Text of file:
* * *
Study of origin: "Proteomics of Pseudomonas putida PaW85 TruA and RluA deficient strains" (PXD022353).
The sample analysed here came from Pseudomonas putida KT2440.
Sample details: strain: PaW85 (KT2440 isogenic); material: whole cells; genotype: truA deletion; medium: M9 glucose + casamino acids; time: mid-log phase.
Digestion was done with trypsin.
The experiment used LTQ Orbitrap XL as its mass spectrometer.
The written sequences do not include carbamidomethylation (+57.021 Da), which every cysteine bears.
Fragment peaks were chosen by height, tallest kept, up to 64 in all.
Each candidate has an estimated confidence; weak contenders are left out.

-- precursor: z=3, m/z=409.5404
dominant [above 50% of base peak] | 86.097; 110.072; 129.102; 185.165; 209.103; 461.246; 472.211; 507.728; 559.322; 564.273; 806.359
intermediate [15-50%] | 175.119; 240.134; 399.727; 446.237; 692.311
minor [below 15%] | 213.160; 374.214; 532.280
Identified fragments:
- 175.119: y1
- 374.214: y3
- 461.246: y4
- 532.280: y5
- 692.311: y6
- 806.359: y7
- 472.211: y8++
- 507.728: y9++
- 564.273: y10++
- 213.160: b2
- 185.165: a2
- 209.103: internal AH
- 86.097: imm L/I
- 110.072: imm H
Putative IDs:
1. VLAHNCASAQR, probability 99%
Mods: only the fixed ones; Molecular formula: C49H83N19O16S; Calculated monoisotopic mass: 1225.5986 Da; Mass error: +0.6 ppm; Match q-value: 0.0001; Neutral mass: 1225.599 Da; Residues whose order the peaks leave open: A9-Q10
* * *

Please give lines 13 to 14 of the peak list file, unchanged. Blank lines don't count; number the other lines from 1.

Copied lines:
Identified fragments:
- 175.119: y1